A FARMER has defended the spreading of chicken manure which has caused a stink.
On Friday, Flintshire Council issued a notice ordering Stuart Banks, of Wood Farm on Deeside Lane, Sealand, to stop spreading the smelly fertiliser close to houses.
Last week the Leader told of angry residents in the area complaining the smell was so bad it made them physically sick.
But yesterday Mr Banks says he is just following good practice and was abiding by an European Union (EU) directive by using chicken manure to spread on his crops.
He said he had not spread the muck close to houses since Friday but insisted he was just doing what he did every year.
“I’ve been using chicken manure for the last 20 years and I’ll be doing it for the rest of my life,” he said.
“I don’t know what all the fuss is about. When you live in a rural community, you have to put up with it.”
He said the European Parliament wanted farmers to use organic fertilisers to reduce their carbon footprint and was “pushing it on us more and more”.
“They want us to use organic fertiliser to reduce the use of nitrogenous fertilisers,” he said.
“I’m just following EU law. If people have got an issue with that, perhaps they should take it up with the EU.”
Other farmers in the area use cow manure, he said, because it came as a by-product from their own herds.
But as Mr Banks does not have his own livestock, he bought his chicken manure fertiliser in. He said he chose chicken manure because of its quality in helping crops grow.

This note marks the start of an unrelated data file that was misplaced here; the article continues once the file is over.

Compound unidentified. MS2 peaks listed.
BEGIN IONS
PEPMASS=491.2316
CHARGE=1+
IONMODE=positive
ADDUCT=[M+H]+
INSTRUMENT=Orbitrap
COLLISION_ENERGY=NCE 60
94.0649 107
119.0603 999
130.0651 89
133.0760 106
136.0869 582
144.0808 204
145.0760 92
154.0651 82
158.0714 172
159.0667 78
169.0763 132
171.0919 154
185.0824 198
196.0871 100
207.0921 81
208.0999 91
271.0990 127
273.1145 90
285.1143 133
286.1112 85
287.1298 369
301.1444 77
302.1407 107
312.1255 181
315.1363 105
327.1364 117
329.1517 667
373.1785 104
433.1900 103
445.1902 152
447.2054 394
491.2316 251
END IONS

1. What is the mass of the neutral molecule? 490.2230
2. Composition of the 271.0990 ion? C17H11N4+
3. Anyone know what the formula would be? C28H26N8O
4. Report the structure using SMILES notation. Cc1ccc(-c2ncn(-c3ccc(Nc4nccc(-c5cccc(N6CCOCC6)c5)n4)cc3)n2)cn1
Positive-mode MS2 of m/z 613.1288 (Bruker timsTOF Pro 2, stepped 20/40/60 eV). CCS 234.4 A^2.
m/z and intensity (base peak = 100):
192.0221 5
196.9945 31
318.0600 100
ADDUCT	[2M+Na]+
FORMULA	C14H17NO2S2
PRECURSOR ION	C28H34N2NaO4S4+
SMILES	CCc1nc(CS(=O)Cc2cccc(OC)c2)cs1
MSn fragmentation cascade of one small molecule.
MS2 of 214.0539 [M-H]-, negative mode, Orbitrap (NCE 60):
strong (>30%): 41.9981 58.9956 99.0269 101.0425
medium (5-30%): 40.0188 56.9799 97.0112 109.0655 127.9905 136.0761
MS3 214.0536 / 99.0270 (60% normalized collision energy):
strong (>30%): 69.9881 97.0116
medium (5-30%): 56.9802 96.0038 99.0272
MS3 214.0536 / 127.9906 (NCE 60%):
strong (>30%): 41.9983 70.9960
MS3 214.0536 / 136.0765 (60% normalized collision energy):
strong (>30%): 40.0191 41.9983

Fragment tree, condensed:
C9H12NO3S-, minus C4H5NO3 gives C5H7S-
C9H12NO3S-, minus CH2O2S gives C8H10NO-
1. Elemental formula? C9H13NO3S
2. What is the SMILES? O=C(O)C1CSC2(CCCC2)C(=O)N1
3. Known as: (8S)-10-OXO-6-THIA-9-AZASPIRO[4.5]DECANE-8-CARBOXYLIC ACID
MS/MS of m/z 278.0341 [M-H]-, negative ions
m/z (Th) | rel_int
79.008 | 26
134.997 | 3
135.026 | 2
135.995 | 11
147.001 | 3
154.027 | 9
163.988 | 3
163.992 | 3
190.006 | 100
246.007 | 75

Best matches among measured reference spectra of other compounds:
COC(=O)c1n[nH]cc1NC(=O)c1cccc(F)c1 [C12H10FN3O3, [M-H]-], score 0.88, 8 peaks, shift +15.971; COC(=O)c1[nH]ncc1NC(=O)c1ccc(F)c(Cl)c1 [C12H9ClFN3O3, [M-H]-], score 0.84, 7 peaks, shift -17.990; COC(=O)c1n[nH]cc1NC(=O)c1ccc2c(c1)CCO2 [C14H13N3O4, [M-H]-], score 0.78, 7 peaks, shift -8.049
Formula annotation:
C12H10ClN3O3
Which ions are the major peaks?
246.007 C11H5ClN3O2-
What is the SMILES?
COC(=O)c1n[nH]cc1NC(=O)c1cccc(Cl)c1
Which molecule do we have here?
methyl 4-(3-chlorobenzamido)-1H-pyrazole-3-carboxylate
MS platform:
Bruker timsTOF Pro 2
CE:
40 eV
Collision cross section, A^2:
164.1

“It’s good soil practice,” he said.
“It’s more diluted and has bulk and it’s cheaper to spread.”
Mr Banks said it would not be “economically viable” to use cow manure on his farm, which spans more than 2,000 acres.
Flintshire Council’s abatement order was issued on Friday in an attempt to control the smell.
Ian Vaughan-Evans, the local authority’s interim head of public protection, said: “An abatement notice was served on W T Banks & Co (Farming) Ltd at their premises at Wood Farm on Friday afternoon.
“The notice seeks to stop the spreading of poultry manure close to houses and also to prevent it recurring in the future.
“Whilst there is a Defra guidance document Protecting our Water, Soil and Air: a code of good agricultural practice for farmers, growers and land managers which allows such material to be spread on land, the guidance also includes ‘good practice’ advice to minimise such odours.
“It is this principle that we are attempting to control in this instance.”
Mr Banks said the smell may have seemed worse this year because of the drier weather making the manure soak less quickly into the ground.
He added that yesterday was the last day he would be spreading until he started again in the winter or spring for his potato crop.